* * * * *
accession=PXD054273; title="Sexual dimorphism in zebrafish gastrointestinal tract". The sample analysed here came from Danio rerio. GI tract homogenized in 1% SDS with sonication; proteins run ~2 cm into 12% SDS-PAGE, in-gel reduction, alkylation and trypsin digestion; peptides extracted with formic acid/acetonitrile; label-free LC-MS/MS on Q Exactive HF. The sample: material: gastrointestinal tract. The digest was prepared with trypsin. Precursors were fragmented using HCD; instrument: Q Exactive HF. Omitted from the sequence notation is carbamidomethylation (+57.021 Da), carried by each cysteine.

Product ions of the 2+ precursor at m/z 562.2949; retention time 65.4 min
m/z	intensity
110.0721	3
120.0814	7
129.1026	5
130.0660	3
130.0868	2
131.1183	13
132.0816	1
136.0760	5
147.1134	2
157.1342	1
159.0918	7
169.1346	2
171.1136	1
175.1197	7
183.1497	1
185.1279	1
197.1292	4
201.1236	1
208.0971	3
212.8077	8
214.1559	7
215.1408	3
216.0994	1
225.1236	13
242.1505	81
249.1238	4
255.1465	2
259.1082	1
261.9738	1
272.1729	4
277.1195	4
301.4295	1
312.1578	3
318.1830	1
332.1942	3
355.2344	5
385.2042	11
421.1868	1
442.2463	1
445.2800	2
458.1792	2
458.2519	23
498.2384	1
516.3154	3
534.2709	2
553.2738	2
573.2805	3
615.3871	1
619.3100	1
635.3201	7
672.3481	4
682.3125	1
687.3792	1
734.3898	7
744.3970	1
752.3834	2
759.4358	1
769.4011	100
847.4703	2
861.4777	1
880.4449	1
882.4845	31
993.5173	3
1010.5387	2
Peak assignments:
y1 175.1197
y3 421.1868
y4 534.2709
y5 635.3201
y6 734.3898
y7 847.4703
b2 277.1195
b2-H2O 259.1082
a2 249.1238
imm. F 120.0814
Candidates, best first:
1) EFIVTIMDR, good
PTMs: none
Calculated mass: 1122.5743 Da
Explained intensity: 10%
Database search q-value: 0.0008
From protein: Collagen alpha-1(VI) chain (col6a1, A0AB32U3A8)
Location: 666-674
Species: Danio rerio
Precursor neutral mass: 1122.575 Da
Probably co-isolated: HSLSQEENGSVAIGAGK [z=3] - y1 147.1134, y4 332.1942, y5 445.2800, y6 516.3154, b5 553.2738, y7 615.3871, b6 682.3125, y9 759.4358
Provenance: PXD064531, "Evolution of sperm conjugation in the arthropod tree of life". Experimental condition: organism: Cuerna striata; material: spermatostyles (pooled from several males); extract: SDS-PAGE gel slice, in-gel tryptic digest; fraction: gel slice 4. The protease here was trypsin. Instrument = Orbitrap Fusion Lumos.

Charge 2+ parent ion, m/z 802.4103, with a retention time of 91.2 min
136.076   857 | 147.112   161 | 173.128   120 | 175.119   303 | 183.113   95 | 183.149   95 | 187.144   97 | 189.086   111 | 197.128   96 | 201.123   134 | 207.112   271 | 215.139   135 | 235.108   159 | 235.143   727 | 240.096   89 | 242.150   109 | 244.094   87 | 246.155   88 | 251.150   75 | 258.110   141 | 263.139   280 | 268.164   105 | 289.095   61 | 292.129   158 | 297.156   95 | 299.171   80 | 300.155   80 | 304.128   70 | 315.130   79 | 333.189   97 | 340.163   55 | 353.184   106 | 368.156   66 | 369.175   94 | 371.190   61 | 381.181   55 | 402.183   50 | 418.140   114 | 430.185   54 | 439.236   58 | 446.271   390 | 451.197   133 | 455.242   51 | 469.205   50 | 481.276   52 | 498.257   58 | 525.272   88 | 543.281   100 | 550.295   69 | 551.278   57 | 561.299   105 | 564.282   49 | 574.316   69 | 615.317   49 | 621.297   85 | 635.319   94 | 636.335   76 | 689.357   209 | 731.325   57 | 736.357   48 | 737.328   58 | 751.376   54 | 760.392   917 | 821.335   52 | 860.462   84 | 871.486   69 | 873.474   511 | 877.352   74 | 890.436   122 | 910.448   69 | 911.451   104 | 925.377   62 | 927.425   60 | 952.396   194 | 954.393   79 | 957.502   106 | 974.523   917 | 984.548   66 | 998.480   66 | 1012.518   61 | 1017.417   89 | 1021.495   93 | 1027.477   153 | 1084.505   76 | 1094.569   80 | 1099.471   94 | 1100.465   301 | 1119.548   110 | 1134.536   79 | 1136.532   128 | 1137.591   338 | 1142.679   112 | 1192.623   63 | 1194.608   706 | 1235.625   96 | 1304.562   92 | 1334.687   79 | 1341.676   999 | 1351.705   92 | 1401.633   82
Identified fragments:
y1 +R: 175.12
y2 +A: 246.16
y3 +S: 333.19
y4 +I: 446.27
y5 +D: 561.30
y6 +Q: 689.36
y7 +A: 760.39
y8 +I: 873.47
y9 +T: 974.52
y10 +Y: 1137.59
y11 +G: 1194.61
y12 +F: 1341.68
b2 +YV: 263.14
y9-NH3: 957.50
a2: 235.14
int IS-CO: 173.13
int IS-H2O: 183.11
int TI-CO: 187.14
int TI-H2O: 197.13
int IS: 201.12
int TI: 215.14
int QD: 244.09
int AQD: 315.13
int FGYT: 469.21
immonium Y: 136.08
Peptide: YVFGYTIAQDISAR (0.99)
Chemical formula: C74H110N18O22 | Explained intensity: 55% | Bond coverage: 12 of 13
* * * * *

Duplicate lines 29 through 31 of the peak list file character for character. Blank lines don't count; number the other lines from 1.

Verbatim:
249.1238	4
255.1465	2
259.1082	1